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So You Want To Be A Pro QB?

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In the toughest job in sports, even the best have their bad days, as Peyton Manning walks off the field after the Super Bowl loss against the Seahawks. This is certainly not a job for the light of heart.
In the toughest job in sports, even the best have their bad days, as Peyton Manning walks off the field after the Super Bowl loss against the Seahawks. This is certainly not a job for the light of heart.


So you want to play quarterback? Maybe you're a young kid watching games on Sundays thinking, "I could do that." You just may be right. At least there's still hope for you. As for the rest of us that are either too old, too out of shape, out of our primes, or a combination of all three that are sitting at home laying on the couch eating nachos on Sundays thinking, "I could do that." Really? Maybe you played QB in high school, or even got a little playing time in college at some point, and you think you could easily go out there and do what those QB's do in the NFL. Are you sure? Well, before I get into the in-depth reasons you're probably wrong, let's look at the physical aspects. Most NFL quarterbacks average 6'3" to 6'6" in height. Is that you? If not, no worries. Drew Brees is about 5'11" on a stack of phone books, and Russell Wilson just won a Super Bowl at 6ft., so as long as you're as good as those guys you wouldn't have a problem. Still in there?

Let's get real here, we'd all love to live the dream. We'd all love to throw the winning touchdown pass in the Super Bowl with no time left on the clock like we did over and over in the back yard as kids. We'd love to hear a crowd of 70,000 chanting our name, and be able to scream "I'm going to Disney World!" as our teammates carry us off the field on their shoulders. But whether you choose to believe it or not, playing quarterback in the NFL is the single most difficult job in sports. Period. That's why they get all the attention. That's why they get the credit when the team wins and take the flack when the team loses. They're the guy. That's also why they get paid the big bucks.

Peyton Manning made roughly $15 Million this year minus endorsements and contingencies, that's strictly what the Broncos were obligated to pay him through contract. Can you do what Peyton Manning does? Could you look a group of grown professional football players in the eye in a huddle and tell them what to do and make them believe that if they do it, you're going to score?

For those that don't know, here's how this whole thing works. There's an offensive coordinator, sometimes up in the booth, sometimes on the sideline, that relays a play to the head coach. Sometimes it's the other way around and the head coach gives the play to the offensive coordinator. Once they've decided what play to run, they relay that play into the earpiece of the quarterback. The quarterback has no mic to talk back, just an earpiece in his helmet that the coach can communicate to him through from the time the 40 second play clock starts up until there are 15 seconds left on the play clock or until the quarterback approaches the line of scrimmage when communication from the coaches to the quarterback is cut off. This communication can only take place during huddling situations. Not in the hurry up, two minute, or no huddle situations.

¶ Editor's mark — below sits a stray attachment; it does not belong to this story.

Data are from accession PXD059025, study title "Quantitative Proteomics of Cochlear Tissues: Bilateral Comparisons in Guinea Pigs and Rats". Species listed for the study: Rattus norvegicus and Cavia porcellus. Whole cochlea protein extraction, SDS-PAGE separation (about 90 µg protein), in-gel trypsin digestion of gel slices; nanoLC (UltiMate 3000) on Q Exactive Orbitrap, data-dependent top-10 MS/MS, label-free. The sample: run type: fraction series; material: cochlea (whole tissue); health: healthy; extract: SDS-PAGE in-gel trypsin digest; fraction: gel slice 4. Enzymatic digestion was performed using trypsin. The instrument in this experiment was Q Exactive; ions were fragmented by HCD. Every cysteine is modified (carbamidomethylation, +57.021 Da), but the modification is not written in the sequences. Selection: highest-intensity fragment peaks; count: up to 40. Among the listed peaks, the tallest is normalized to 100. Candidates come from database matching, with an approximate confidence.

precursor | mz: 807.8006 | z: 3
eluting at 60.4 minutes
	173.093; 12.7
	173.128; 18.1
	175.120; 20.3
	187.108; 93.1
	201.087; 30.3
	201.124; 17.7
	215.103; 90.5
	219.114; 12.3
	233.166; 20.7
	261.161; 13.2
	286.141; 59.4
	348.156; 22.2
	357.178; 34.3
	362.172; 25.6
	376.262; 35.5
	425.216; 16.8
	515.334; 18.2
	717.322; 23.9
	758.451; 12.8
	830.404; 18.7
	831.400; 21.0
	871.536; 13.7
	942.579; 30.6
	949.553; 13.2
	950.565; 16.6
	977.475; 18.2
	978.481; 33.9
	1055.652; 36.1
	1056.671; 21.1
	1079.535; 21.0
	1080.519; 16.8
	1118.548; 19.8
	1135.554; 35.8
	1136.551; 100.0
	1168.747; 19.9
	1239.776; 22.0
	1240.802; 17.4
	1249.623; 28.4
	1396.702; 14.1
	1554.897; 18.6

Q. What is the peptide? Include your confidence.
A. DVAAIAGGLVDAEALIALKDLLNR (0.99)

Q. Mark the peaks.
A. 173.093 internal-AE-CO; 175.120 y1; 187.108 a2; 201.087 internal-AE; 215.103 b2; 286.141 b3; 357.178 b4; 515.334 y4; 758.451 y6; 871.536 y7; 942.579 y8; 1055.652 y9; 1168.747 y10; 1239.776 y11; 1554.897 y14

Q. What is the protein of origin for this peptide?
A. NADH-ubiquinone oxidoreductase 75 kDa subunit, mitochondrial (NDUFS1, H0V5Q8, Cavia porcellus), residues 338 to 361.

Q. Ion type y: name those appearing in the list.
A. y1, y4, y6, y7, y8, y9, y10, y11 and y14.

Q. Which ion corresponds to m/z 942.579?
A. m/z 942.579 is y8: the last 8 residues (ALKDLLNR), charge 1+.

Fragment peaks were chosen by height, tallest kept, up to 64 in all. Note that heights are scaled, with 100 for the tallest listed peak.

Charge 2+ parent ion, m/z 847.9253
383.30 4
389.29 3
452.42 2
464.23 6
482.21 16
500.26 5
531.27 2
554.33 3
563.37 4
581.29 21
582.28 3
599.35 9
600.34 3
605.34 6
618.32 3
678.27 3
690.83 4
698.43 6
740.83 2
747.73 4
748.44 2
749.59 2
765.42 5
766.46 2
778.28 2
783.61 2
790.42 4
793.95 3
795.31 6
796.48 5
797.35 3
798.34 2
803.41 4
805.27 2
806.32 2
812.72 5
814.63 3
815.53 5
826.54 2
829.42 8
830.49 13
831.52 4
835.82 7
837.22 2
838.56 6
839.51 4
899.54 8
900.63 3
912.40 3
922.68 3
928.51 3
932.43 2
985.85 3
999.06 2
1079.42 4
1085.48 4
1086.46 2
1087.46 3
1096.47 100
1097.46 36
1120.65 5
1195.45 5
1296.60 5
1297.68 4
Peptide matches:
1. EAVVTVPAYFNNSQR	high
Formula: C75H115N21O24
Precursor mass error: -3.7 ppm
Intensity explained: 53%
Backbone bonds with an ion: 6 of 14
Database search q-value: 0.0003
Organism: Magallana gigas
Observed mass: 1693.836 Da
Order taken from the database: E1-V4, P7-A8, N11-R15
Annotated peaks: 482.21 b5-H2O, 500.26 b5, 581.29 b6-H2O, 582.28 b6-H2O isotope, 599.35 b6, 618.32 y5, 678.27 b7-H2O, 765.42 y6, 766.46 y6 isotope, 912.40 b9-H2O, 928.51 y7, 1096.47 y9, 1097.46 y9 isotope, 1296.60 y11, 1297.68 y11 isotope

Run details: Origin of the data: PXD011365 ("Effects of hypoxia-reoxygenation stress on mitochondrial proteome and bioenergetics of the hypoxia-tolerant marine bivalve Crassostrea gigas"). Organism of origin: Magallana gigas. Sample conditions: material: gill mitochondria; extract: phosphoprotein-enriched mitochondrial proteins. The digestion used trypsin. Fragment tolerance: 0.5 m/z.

So let's say after a run play is over and the runner is tackled in bounds, the game clock keeps running, and they reset the play clock. When that play clock is reset, if the players are huddling up, the coaches can talk to the quarterback and tell him the next play, what to look for the next play, how many yards they need, whether to expect a man or zone defense, etc., all while the quarterback is busy huddling up his players, telling them any specifics he wants, calling a play like "Brown Right Over Flip Zac 73 Chicago F Arrow X Curl Dummie Fire on 2 watch the hard count." Still with me?

Ok, let's say it's a home game so there's not much noise. As you approach the line the play clock hits 15 seconds, so sideline communication is over, now it's just you and your 10 men out there with you. Oh yeah, plus the 11 players across from you that you have to try to read and determine what defense they're in to try to stop you. So you walk up to the line and read the defensive front usually a 3-4 or 4-3 so you need to point out how many down lineman they have, which in turn points out how many linebackers. Then you'll point out the "Mike" linebacker, who is the middle linebacker or in a 3-4 front, the inside linebacker to the strong side of your offense. This points out to your offensive line who is who and who each of them needs to block within their blocking scheme if it's a run play. A lot of times the quarterback will point out the "Mike" when there is no need to, just to throw the defense off and keep them guessing.

While you're doing all that you have to be reading the safeties and cornerbacks. Are they in man, are they in zone, or a combination of the two? Is a corner playing bump and run up tight or playing off? Is a safety cheating down into the box? The box being the linemen and linebacker area. Are the safeties shading or cheating to one side of the field or the other? To hit your primary target, are you going to have to use your eyes to bait a safety into thinking you're throwing somewhere else before you can throw where you want to. You may have to call an audible and change the play at the line because the defense is lined up perfectly to stop the play you had called. Normally teams have a list of 30-35 audibles with an indicator word that the quarterback will call at the line to change the play to any certain audible. Sometimes, even if a play call doesn't call for it, the QB will call a player in motion to see if the defense is in man or zone. If the defensive player covering the motion follows him, it's normally man, if not, it's normally zone. I say normally because remember, defenses get paid too. And for every call, shift, motion, etc., you make, they're doing the same or calling your bluff. Defenses are smarter these days than ever before. You also have to be ready for an unexpected blitz and find your hot route. A hot route is when all else is forgotten, there's a blitz coming that's not going to be picked up or blocked, so you, as the quarterback have to subtly communicate to your "hot" receiver, usually the one where the blitz is coming from, to be ready.